Charity Mitcham, District Administrative Coordinator for St. Clair County, passes the ACDEA Presidential torch onto fellow coordinator, Mandi Milford of Tallapoosa County. Mitcham, a 2.5 term president, fulfilled her term requirements for the Alabama Conservation District Employees Association (ACDEA) this June, leaving a five-year legacy to uphold.
Since 1992, the Association’s goal has been to empower and assist local Conservation Districts and their employees in accomplishing their own goals, as well as expand their existing and new programs. The ACDEA establishes and supports continuing education of District employees while also bridging the gap with state leadership. The ACDEA also assists Districts in maintaining proper procedures and regulations within their own counties.
In the last five years as President, Charity Mitcham has carried on that legacy through extensive annual trainings, quarterly meetings, and support of the Association’s internal committees.
While serving her last five years as ACDEA President, Mitcham has collected eight years with the St. Clair County Conservation District. Through the course of these eight years, she has served as a helping hand all across the state and is instrumental in producing, expanding, and creating new educational programs and resources for St. Clair County.
The Ag in Action Trailer is one example. A partnership with Etowah and Marshall Counties, Mitcham assists in maintaining, transporting, and educating the public with the trailer. This unique educational resource consist of a virtual tractor simulator, interactive games, and a milking cow model. Thousands of students have been exposed to the trailer each school year for the past five years, making lasting impressions. In addition, Mitcham continues the District’s other programs. The Annual Water Festival, Classroom in the Forest and Forest in the Classroom, and regular classroom visits are all on the yearly agenda for the Conservation District. Without Mitcham’s coordination and presence within the schools, these programs would not occur. Through these programs, countless students are taught, and many adults reminded, about the importance of agriculture and conservation right in their own hometown.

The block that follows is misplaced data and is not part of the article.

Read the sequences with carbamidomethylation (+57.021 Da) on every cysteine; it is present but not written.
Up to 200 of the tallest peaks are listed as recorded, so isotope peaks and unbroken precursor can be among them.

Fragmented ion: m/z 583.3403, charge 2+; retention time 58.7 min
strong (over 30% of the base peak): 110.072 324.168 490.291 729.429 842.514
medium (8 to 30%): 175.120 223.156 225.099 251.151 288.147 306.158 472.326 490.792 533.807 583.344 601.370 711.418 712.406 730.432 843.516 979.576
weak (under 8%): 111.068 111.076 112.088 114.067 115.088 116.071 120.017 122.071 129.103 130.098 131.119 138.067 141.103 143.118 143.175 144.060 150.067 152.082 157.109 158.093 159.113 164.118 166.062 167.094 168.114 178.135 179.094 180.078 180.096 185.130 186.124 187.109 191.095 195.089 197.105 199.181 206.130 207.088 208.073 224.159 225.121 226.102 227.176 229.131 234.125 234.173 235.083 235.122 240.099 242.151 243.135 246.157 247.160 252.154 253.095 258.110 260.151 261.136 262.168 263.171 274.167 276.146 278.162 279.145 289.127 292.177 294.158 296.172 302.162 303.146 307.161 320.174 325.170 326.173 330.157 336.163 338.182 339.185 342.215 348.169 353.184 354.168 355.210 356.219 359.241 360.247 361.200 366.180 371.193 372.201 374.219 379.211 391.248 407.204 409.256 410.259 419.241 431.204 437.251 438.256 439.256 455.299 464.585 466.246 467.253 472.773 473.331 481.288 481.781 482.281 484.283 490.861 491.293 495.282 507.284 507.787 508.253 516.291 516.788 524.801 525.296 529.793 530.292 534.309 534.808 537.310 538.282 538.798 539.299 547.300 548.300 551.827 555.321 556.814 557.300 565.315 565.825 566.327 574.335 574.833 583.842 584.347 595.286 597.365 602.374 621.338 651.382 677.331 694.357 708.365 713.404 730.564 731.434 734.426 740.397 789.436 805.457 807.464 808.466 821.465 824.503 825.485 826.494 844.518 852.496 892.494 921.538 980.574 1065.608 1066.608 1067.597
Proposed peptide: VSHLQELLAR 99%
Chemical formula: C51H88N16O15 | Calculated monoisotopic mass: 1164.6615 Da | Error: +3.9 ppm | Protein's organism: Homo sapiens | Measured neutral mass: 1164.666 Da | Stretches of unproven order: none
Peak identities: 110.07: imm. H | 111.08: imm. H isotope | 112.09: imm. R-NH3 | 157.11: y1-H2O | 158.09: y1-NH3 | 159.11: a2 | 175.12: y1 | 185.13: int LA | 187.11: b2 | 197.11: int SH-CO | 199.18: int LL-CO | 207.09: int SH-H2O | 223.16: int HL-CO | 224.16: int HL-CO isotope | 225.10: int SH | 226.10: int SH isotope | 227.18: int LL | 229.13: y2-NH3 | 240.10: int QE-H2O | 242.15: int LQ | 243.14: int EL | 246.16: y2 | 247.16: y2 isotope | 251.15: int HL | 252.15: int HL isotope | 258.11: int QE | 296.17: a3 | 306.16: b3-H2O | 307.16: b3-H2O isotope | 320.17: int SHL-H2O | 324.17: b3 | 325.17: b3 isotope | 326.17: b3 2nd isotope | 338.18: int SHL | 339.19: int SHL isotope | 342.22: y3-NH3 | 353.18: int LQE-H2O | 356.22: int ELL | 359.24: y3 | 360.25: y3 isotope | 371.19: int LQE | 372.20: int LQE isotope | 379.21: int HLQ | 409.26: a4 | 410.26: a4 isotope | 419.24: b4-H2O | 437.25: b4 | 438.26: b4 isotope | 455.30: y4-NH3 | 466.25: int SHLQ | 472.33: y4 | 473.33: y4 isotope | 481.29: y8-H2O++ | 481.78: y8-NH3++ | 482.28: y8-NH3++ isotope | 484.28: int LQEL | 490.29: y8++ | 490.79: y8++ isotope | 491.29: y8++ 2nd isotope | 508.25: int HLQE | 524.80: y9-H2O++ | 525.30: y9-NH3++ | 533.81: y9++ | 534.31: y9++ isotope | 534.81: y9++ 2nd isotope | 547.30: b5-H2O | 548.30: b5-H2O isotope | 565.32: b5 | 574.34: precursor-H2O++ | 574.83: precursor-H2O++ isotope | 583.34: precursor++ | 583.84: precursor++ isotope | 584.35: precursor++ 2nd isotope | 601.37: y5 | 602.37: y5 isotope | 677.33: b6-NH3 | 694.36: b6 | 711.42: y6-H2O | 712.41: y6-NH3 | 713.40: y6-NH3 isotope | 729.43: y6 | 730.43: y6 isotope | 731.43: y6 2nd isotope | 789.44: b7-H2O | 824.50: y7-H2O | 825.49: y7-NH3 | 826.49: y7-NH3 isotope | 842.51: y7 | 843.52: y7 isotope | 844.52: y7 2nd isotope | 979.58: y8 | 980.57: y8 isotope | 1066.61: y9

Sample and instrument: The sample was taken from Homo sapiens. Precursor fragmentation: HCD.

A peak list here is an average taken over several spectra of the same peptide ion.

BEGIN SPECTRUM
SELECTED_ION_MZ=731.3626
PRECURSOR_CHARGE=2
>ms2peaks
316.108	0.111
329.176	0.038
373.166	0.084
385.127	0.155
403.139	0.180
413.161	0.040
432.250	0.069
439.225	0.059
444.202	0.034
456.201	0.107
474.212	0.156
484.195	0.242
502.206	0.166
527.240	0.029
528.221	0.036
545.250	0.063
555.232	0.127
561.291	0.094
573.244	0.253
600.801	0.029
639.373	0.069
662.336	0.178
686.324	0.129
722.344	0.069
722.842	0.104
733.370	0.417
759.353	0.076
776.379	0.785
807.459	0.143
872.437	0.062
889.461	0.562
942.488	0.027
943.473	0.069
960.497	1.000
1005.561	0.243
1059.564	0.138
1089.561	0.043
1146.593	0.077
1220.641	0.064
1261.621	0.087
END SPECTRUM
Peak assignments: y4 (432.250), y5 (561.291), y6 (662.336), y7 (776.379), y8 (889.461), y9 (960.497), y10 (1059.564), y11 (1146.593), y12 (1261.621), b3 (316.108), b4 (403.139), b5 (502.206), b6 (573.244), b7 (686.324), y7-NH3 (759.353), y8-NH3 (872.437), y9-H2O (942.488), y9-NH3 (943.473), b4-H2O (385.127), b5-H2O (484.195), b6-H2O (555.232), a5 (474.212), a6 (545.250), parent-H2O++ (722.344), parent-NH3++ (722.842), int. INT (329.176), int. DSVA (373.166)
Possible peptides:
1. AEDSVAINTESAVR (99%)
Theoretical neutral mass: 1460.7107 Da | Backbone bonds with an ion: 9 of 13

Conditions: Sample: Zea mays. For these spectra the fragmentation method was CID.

Education is a major part of the Conservation District’s overall mission, but it’s not the only part of it. Conservation Districts were established during the 1930s Dust Bowl era when soil conservation became a major concern for not just farmers, but also the nation. Topsoil was rapidly eroding away leaving the soil barren, thus through a federal mandate, Conservation Districts were developed to help tackle and assists farmers on the local level.
Fortunately, Alabama has Conservation Districts in each of its 67 counties. Like St. Clair County and Coordinator Charity Mitcham, Districts work in partnership with the United States Department of Agriculture’s Natural Resources Conservation Service (USDA-NRCS). Together, they help implement conservation practices that will improve the land and allow farmers to become good stewards of the land. Practices like conservation tillage, cover crops, rotational grazing, and more are just some programs that improve the quality of soil.
Mitcham also reaches out to conventional homeowners and citizens, promoting small, but impactful steps they can take to conserve their natural resources within their own home. Through District Administrative Coordinator Charity Mitcham and the St. Clair County Conservation District Board of Supervisors, everyone can do their part toward conservation stewardship.
If you would like more information about the District or have a natural resource concern, contact Charity Mitcham by email email@example.com or call 205-338-7215.